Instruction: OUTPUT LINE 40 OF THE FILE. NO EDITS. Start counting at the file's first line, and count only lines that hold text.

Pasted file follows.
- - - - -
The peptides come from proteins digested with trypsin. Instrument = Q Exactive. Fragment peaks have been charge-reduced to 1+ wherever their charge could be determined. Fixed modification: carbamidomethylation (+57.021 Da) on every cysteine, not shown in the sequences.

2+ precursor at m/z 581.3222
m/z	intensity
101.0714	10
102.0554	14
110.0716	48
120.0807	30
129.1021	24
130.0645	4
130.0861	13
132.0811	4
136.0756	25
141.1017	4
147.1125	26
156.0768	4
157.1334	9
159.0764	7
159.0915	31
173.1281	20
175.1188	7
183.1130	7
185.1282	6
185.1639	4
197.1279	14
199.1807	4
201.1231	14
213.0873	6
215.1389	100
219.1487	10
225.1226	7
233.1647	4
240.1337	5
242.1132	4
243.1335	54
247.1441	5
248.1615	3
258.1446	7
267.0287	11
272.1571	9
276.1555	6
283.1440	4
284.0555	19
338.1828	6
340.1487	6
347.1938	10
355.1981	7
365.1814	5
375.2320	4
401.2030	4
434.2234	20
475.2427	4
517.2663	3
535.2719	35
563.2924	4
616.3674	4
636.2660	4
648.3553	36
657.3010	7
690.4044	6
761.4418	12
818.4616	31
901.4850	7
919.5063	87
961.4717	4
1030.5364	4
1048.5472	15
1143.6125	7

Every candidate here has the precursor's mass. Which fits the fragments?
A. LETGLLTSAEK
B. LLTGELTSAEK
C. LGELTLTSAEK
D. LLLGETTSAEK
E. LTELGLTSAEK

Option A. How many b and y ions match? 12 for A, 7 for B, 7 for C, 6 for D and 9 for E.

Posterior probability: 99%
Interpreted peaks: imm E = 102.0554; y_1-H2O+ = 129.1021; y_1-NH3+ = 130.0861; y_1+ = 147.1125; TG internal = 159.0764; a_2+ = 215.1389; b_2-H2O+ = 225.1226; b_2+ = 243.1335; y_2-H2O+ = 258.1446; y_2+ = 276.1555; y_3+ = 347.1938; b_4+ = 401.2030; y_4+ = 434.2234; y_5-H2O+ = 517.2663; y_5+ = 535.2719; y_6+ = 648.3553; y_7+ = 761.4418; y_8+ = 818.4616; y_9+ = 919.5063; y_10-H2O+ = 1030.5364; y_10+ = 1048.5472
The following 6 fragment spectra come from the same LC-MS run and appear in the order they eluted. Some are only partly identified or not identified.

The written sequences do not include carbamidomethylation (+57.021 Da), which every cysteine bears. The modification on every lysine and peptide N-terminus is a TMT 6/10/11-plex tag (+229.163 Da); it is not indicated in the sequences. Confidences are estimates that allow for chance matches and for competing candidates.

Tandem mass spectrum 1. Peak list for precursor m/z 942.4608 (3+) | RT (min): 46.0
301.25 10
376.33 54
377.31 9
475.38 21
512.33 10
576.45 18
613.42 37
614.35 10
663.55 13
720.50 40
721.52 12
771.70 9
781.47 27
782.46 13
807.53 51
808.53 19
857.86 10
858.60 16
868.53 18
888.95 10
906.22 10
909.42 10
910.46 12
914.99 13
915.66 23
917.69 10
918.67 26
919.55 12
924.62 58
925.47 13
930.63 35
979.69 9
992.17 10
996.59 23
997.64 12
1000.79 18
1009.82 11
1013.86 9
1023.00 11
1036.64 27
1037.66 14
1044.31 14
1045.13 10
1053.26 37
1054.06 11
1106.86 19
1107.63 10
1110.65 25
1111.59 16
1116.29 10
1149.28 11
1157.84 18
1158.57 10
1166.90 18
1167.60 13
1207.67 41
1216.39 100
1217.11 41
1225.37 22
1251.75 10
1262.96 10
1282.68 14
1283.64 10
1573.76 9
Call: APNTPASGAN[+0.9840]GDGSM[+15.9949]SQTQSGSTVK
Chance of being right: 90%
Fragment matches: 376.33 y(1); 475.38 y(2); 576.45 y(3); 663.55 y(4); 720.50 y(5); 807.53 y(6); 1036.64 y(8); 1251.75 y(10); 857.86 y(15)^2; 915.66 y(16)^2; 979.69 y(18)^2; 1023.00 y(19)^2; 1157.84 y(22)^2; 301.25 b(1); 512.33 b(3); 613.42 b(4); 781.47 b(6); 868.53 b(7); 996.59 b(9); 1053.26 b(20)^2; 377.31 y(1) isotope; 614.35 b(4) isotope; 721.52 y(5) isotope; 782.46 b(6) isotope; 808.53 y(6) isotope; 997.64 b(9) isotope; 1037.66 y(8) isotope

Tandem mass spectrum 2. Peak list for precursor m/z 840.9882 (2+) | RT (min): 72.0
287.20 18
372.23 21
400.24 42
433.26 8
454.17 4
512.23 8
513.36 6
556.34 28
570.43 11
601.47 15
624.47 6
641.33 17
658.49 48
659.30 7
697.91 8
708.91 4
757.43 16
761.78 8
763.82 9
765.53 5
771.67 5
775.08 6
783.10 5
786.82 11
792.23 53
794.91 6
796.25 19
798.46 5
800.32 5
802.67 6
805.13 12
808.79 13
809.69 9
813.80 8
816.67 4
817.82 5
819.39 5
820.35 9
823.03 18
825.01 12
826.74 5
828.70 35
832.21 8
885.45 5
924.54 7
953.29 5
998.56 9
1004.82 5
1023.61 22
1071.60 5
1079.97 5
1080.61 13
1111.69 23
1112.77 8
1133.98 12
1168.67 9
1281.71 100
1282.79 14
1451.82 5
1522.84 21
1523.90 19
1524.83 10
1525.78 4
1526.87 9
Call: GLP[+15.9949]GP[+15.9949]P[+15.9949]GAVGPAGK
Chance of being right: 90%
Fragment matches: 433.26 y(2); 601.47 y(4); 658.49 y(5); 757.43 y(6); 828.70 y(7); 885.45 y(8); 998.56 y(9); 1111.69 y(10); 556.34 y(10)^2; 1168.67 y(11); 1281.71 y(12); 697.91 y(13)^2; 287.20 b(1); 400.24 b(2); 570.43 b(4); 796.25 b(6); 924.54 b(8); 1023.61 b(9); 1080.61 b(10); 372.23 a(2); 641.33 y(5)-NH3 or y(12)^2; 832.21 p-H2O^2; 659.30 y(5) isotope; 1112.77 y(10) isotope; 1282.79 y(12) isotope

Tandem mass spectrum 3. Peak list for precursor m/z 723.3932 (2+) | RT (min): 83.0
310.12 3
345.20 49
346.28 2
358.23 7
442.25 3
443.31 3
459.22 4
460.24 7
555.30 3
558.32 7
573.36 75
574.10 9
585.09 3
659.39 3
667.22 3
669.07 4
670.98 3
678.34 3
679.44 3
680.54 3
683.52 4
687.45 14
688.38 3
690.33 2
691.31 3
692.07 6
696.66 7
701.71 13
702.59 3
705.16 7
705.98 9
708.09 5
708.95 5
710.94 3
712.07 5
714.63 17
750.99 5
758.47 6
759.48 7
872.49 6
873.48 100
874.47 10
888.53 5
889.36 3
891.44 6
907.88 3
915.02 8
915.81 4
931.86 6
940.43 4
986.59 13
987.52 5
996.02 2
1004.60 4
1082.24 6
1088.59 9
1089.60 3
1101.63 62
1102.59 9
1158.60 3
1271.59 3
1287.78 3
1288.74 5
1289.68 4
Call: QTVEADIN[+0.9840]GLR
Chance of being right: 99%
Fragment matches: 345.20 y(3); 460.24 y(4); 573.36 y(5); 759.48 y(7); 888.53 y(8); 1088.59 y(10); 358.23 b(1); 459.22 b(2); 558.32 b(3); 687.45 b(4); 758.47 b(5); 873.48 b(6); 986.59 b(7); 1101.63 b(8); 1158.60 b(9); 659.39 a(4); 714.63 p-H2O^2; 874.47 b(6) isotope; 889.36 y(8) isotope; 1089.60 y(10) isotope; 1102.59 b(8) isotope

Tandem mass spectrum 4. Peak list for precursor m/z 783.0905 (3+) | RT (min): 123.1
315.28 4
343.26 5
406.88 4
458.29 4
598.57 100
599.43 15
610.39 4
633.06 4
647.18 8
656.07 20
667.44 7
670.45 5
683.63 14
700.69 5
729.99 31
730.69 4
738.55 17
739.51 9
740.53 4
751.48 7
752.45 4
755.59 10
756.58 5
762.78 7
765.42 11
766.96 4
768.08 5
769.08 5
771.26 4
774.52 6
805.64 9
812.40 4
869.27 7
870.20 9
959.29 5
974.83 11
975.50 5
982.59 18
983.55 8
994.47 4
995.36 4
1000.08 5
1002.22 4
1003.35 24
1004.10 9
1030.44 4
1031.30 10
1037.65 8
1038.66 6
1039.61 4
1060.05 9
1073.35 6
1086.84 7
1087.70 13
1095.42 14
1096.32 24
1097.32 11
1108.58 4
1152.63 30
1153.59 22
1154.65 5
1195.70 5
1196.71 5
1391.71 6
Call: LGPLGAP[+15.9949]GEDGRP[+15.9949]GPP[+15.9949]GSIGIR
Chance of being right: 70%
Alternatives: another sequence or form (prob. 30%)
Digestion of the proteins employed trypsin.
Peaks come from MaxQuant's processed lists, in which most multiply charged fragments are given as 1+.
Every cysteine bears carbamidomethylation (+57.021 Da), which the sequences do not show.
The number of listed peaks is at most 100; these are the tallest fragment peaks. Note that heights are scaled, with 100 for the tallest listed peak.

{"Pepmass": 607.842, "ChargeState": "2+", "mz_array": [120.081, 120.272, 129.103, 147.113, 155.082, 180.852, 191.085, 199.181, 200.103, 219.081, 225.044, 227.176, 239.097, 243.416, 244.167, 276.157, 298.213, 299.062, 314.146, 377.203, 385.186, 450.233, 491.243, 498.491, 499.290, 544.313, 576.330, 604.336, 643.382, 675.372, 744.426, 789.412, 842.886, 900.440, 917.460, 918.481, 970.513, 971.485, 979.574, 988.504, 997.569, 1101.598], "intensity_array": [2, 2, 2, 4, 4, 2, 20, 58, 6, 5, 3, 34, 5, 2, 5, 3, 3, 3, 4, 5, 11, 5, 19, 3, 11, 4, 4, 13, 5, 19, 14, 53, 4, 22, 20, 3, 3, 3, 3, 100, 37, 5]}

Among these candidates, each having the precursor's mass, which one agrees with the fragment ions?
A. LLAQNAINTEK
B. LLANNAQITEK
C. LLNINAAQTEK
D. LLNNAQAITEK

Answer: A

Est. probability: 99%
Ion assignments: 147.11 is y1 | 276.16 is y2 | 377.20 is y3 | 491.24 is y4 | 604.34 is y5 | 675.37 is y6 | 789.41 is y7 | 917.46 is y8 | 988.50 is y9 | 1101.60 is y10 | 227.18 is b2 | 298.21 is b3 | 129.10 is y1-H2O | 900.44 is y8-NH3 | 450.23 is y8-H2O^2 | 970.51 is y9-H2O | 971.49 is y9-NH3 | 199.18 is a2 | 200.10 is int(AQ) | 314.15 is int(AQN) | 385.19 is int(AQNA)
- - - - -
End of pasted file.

276.1555	6